An exploratory 1-x-2-m pit in the southeast portion of the roomblock revealed the west wall of a kiva, even though no depression was observable at the modern ground surface. As soon as we defined the upper lining wall, pilaster, and bench surface of this kiva, we documented the exposed kiva architecture, and backfilled the unit.

During exploratory probing in April 2006, we defined three midden areas associated with Block 1100. These middens are adjacent to the roomblock and are northeast, southeast, and southwest of this block. We excavated 13 test pits into these three middens and were rewarded with a substantial assemblage of refuse from this important block. The resulting data should help us determine the range of activities in which the residents engaged as well as whether this unusual block was used for something other than ordinary residential purposes.

Architectural Block 1200

Architectural Block 1200 formed the extreme southwestern edge of the village. This block contains a great kiva, a circular bi-wall complex, and a minimum total of 15 kiva depressions. In 2006, we began testing the structures in this block by placing one test pit in each of the following locations: along the north wall of the block, in the westernmost kiva within the bi-wall structure (Kiva 1204), and in a bi-wall room (Room 1207) southwest of Kiva 1204.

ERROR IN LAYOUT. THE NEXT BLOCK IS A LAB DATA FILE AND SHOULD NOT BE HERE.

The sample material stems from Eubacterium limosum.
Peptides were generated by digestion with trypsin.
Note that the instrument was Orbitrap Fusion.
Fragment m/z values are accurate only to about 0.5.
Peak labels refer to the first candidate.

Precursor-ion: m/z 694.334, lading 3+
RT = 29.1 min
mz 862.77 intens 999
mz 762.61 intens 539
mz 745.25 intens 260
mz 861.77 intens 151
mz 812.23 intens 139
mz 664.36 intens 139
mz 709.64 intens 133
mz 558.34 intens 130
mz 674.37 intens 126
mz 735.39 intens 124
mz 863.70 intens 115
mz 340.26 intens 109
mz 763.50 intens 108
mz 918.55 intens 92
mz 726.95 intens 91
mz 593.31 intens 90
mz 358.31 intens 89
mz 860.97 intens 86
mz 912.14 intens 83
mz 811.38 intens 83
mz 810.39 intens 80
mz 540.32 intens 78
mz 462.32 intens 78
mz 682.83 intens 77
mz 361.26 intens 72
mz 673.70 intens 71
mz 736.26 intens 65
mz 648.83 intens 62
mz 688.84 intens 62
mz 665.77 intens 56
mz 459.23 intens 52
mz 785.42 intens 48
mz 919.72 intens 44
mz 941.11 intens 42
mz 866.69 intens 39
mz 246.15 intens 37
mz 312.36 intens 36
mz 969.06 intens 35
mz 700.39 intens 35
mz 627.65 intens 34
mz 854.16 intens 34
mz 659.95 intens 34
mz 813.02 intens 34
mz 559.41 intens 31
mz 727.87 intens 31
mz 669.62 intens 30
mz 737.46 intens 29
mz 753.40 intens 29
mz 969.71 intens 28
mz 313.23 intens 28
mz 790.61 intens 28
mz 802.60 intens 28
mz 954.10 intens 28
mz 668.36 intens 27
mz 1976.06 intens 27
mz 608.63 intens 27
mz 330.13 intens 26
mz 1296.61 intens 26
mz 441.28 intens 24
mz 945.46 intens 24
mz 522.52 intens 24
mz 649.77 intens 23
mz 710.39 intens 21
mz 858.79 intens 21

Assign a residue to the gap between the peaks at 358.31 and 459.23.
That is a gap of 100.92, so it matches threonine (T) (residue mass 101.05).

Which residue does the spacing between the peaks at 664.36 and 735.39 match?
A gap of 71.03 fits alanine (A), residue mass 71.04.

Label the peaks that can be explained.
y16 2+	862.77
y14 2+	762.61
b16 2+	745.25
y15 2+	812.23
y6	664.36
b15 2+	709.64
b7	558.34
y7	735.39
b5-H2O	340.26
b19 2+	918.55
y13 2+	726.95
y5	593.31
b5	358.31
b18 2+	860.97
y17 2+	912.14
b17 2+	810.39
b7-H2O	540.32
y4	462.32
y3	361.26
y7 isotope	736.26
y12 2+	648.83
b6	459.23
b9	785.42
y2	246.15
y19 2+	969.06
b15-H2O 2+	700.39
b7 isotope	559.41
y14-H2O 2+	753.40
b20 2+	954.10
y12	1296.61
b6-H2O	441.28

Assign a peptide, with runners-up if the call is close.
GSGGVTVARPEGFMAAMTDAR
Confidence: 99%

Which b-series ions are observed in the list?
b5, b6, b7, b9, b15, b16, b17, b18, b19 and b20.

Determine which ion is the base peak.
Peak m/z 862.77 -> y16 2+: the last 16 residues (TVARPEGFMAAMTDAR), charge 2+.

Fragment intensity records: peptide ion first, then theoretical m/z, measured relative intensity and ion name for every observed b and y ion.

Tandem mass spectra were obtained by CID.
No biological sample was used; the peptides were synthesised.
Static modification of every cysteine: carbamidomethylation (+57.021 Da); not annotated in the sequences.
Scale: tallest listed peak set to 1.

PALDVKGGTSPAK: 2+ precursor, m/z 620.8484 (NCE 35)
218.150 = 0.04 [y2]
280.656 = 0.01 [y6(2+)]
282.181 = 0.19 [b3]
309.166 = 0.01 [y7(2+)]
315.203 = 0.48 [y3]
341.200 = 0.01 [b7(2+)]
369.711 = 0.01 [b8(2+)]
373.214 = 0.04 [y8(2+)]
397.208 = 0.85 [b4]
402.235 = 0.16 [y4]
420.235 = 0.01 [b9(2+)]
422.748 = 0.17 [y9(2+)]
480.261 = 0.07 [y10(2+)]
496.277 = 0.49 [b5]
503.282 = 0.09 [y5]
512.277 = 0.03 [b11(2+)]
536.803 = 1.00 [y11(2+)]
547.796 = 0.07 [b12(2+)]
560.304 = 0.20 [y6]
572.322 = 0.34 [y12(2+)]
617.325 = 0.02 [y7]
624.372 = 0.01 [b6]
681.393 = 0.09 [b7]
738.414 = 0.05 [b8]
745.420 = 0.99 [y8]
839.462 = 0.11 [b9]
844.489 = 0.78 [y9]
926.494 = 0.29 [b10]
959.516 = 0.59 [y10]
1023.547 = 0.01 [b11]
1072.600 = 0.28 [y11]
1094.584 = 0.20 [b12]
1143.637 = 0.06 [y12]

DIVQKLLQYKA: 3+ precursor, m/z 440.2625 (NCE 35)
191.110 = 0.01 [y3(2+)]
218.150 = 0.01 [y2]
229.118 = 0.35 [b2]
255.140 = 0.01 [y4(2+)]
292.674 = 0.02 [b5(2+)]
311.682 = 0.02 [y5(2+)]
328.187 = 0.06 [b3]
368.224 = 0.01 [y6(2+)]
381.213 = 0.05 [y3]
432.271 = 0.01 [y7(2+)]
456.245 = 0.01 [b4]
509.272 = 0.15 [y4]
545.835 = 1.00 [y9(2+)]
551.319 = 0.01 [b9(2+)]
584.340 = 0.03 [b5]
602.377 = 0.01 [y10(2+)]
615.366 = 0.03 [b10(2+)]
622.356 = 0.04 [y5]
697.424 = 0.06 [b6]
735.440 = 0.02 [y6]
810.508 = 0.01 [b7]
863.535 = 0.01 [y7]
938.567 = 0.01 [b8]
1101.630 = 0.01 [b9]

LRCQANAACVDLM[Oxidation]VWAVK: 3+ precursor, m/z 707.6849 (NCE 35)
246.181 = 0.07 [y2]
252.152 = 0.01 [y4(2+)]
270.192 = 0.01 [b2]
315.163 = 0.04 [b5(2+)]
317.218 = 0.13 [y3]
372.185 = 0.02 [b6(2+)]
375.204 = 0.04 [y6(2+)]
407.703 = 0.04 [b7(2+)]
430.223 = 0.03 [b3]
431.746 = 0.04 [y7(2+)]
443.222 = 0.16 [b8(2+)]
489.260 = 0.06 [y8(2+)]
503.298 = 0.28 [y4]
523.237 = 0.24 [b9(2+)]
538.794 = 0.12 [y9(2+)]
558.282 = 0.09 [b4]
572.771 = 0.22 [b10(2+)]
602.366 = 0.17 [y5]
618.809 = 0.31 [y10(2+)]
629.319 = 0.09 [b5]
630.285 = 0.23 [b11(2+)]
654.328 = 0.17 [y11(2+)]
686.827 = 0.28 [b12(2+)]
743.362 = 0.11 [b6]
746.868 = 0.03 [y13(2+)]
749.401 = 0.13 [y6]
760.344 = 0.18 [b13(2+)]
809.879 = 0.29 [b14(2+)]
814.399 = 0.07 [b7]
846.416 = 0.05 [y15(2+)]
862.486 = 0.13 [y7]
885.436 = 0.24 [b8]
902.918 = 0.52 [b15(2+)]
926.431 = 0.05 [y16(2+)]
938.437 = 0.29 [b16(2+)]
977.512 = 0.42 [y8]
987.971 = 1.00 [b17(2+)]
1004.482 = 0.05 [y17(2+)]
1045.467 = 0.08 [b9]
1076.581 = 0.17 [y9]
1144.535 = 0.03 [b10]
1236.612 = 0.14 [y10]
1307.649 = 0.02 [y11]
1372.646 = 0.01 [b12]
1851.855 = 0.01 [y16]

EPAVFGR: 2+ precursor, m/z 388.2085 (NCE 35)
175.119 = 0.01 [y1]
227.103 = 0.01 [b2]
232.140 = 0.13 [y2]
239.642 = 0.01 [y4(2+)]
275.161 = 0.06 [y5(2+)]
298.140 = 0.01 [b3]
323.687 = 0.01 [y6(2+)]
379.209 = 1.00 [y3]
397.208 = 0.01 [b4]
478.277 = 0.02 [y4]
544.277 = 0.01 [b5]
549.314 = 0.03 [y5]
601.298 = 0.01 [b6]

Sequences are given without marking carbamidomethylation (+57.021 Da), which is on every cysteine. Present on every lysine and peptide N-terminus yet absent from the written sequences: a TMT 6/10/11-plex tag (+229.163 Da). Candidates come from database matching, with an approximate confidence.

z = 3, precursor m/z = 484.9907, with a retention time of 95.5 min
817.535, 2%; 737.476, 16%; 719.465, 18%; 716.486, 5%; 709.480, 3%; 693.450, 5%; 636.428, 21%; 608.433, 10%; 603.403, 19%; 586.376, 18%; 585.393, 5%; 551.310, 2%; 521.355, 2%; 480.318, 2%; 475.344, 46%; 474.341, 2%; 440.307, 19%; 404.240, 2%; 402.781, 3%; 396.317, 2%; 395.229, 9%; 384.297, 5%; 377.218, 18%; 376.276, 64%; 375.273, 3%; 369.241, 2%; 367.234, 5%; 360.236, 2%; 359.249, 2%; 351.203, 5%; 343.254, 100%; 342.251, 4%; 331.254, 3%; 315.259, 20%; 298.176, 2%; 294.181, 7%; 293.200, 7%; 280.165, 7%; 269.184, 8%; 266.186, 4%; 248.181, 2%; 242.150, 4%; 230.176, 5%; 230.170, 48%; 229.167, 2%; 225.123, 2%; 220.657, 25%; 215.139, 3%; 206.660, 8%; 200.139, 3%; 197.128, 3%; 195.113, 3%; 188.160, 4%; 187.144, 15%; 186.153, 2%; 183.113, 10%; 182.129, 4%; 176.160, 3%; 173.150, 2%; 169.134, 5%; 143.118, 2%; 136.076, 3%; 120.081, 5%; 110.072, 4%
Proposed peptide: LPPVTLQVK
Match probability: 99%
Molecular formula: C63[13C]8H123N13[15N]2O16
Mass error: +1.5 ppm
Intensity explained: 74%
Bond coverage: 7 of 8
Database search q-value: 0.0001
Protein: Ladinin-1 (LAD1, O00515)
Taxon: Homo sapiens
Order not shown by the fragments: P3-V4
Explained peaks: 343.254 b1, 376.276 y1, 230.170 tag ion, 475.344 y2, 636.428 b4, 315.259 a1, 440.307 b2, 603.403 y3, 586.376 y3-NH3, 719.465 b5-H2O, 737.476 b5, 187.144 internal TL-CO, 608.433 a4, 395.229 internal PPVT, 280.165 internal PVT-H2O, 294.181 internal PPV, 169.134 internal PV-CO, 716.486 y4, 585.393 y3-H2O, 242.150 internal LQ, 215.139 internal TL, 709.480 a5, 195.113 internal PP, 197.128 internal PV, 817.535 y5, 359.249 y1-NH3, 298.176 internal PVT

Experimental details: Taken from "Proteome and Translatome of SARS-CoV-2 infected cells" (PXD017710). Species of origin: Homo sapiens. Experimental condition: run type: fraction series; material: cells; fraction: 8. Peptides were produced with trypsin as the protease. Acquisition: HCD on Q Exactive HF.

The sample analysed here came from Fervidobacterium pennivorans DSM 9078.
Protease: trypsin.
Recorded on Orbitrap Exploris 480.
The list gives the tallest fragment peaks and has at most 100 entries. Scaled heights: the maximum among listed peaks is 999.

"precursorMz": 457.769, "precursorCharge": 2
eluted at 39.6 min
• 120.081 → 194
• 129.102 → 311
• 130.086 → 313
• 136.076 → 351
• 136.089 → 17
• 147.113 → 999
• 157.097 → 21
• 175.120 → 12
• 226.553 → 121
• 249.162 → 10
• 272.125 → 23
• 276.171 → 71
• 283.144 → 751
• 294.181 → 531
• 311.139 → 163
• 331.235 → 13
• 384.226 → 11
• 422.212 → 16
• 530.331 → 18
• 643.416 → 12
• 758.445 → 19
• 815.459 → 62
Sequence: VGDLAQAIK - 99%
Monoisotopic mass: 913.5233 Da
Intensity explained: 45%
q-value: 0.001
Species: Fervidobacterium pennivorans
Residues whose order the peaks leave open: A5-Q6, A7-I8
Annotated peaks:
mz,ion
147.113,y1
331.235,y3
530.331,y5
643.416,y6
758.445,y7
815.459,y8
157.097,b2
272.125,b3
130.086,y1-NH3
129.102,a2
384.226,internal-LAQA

Excavations in Kiva 1204 have exposed the south wall of the structure, and 15 tree-ring samples have been collected from the roofing debris. The north and east walls of Room 1207 have been exposed, and the top of a doorway has been defined in the north wall. Two unburned tree-ring samples have been collected from this room. The section of wall exposed along the north wall of the architectural block is very poorly preserved and has been difficult to define thus far.

Summary and Interpretations